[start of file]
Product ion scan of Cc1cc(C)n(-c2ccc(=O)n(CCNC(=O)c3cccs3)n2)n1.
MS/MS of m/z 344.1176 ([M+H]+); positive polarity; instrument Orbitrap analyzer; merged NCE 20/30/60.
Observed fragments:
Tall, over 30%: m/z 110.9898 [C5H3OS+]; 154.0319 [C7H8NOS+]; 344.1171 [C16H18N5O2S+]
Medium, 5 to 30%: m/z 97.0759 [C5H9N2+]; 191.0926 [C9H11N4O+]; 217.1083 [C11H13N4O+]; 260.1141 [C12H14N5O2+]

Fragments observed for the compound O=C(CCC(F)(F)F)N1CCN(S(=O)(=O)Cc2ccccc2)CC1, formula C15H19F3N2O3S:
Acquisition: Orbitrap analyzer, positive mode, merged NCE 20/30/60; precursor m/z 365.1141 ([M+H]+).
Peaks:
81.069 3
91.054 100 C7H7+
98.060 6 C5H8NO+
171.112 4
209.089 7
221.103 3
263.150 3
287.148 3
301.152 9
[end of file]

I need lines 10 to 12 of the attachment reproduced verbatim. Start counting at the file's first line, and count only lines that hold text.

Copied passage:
91.054 100 C7H7+
98.060 6 C5H8NO+
171.112 4